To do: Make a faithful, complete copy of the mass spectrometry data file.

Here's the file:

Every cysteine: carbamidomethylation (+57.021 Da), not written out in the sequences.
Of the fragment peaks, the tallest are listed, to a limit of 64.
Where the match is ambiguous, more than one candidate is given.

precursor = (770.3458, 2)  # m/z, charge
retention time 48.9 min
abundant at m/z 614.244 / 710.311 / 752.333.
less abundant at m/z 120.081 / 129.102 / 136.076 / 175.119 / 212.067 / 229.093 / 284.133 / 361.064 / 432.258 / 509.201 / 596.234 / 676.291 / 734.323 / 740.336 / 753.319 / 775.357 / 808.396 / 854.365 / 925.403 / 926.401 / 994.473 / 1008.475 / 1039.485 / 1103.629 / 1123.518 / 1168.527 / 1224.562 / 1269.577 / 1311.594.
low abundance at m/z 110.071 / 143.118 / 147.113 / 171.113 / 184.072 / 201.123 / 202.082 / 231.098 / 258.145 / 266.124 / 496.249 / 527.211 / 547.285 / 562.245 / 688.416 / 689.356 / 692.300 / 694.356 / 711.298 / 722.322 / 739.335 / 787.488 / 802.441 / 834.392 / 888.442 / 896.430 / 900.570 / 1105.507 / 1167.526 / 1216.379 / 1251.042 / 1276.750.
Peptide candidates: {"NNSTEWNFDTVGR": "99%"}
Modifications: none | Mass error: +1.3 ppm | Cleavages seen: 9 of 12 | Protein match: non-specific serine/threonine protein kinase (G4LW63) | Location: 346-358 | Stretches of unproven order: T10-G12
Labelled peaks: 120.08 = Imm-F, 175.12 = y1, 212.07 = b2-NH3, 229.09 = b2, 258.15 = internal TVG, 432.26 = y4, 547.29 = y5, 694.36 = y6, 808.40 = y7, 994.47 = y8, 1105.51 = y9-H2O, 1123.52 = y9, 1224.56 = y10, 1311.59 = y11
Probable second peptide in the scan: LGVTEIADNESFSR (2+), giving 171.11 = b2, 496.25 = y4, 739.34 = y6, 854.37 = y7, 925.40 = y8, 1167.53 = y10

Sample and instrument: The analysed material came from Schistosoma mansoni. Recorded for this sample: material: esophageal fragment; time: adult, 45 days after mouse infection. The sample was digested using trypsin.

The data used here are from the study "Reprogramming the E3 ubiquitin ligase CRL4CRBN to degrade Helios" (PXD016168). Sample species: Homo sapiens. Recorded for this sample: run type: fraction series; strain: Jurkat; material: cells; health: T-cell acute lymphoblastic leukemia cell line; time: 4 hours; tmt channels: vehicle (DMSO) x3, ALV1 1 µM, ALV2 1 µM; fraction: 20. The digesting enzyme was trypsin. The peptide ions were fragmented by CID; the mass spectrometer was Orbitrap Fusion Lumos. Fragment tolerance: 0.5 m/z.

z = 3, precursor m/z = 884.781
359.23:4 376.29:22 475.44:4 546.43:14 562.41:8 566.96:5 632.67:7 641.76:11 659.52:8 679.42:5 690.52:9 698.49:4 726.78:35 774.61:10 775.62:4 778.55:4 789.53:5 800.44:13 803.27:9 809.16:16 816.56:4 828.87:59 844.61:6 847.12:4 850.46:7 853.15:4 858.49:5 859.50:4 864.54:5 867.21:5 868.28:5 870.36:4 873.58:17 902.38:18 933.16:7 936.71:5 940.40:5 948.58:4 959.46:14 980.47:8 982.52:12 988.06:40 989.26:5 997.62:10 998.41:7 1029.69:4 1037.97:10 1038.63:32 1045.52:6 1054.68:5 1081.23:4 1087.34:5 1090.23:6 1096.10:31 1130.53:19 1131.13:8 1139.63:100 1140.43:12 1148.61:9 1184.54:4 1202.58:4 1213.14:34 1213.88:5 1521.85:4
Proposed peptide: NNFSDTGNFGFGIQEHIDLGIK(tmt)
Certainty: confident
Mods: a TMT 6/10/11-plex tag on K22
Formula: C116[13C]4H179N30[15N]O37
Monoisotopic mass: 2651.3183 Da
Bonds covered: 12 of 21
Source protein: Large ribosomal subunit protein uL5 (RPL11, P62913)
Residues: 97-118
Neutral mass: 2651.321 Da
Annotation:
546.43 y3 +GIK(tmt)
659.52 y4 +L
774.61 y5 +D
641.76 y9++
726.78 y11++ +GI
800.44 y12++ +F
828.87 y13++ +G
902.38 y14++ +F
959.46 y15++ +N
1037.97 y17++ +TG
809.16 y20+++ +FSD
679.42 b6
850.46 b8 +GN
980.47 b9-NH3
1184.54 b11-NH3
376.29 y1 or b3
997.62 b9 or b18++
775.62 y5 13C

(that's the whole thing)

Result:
Every cysteine: carbamidomethylation (+57.021 Da), not written out in the sequences.
Of the fragment peaks, the tallest are listed, to a limit of 64.
Where the match is ambiguous, more than one candidate is given.

precursor = (770.3458, 2)  # m/z, charge
retention time 48.9 min
abundant at m/z 614.244 / 710.311 / 752.333.
less abundant at m/z 120.081 / 129.102 / 136.076 / 175.119 / 212.067 / 229.093 / 284.133 / 361.064 / 432.258 / 509.201 / 596.234 / 676.291 / 734.323 / 740.336 / 753.319 / 775.357 / 808.396 / 854.365 / 925.403 / 926.401 / 994.473 / 1008.475 / 1039.485 / 1103.629 / 1123.518 / 1168.527 / 1224.562 / 1269.577 / 1311.594.
low abundance at m/z 110.071 / 143.118 / 147.113 / 171.113 / 184.072 / 201.123 / 202.082 / 231.098 / 258.145 / 266.124 / 496.249 / 527.211 / 547.285 / 562.245 / 688.416 / 689.356 / 692.300 / 694.356 / 711.298 / 722.322 / 739.335 / 787.488 / 802.441 / 834.392 / 888.442 / 896.430 / 900.570 / 1105.507 / 1167.526 / 1216.379 / 1251.042 / 1276.750.
Peptide candidates: {"NNSTEWNFDTVGR": "99%"}
Modifications: none | Mass error: +1.3 ppm | Cleavages seen: 9 of 12 | Protein match: non-specific serine/threonine protein kinase (G4LW63) | Location: 346-358 | Stretches of unproven order: T10-G12
Labelled peaks: 120.08 = Imm-F, 175.12 = y1, 212.07 = b2-NH3, 229.09 = b2, 258.15 = internal TVG, 432.26 = y4, 547.29 = y5, 694.36 = y6, 808.40 = y7, 994.47 = y8, 1105.51 = y9-H2O, 1123.52 = y9, 1224.56 = y10, 1311.59 = y11
Probable second peptide in the scan: LGVTEIADNESFSR (2+), giving 171.11 = b2, 496.25 = y4, 739.34 = y6, 854.37 = y7, 925.40 = y8, 1167.53 = y10

Sample and instrument: The analysed material came from Schistosoma mansoni. Recorded for this sample: material: esophageal fragment; time: adult, 45 days after mouse infection. The sample was digested using trypsin.

The data used here are from the study "Reprogramming the E3 ubiquitin ligase CRL4CRBN to degrade Helios" (PXD016168). Sample species: Homo sapiens. Recorded for this sample: run type: fraction series; strain: Jurkat; material: cells; health: T-cell acute lymphoblastic leukemia cell line; time: 4 hours; tmt channels: vehicle (DMSO) x3, ALV1 1 µM, ALV2 1 µM; fraction: 20. The digesting enzyme was trypsin. The peptide ions were fragmented by CID; the mass spectrometer was Orbitrap Fusion Lumos. Fragment tolerance: 0.5 m/z.

z = 3, precursor m/z = 884.781
359.23:4 376.29:22 475.44:4 546.43:14 562.41:8 566.96:5 632.67:7 641.76:11 659.52:8 679.42:5 690.52:9 698.49:4 726.78:35 774.61:10 775.62:4 778.55:4 789.53:5 800.44:13 803.27:9 809.16:16 816.56:4 828.87:59 844.61:6 847.12:4 850.46:7 853.15:4 858.49:5 859.50:4 864.54:5 867.21:5 868.28:5 870.36:4 873.58:17 902.38:18 933.16:7 936.71:5 940.40:5 948.58:4 959.46:14 980.47:8 982.52:12 988.06:40 989.26:5 997.62:10 998.41:7 1029.69:4 1037.97:10 1038.63:32 1045.52:6 1054.68:5 1081.23:4 1087.34:5 1090.23:6 1096.10:31 1130.53:19 1131.13:8 1139.63:100 1140.43:12 1148.61:9 1184.54:4 1202.58:4 1213.14:34 1213.88:5 1521.85:4
Proposed peptide: NNFSDTGNFGFGIQEHIDLGIK(tmt)
Certainty: confident
Mods: a TMT 6/10/11-plex tag on K22
Formula: C116[13C]4H179N30[15N]O37
Monoisotopic mass: 2651.3183 Da
Bonds covered: 12 of 21
Source protein: Large ribosomal subunit protein uL5 (RPL11, P62913)
Residues: 97-118
Neutral mass: 2651.321 Da
Annotation:
546.43 y3 +GIK(tmt)
659.52 y4 +L
774.61 y5 +D
641.76 y9++
726.78 y11++ +GI
800.44 y12++ +F
828.87 y13++ +G
902.38 y14++ +F
959.46 y15++ +N
1037.97 y17++ +TG
809.16 y20+++ +FSD
679.42 b6
850.46 b8 +GN
980.47 b9-NH3
1184.54 b11-NH3
376.29 y1 or b3
997.62 b9 or b18++
775.62 y5 13C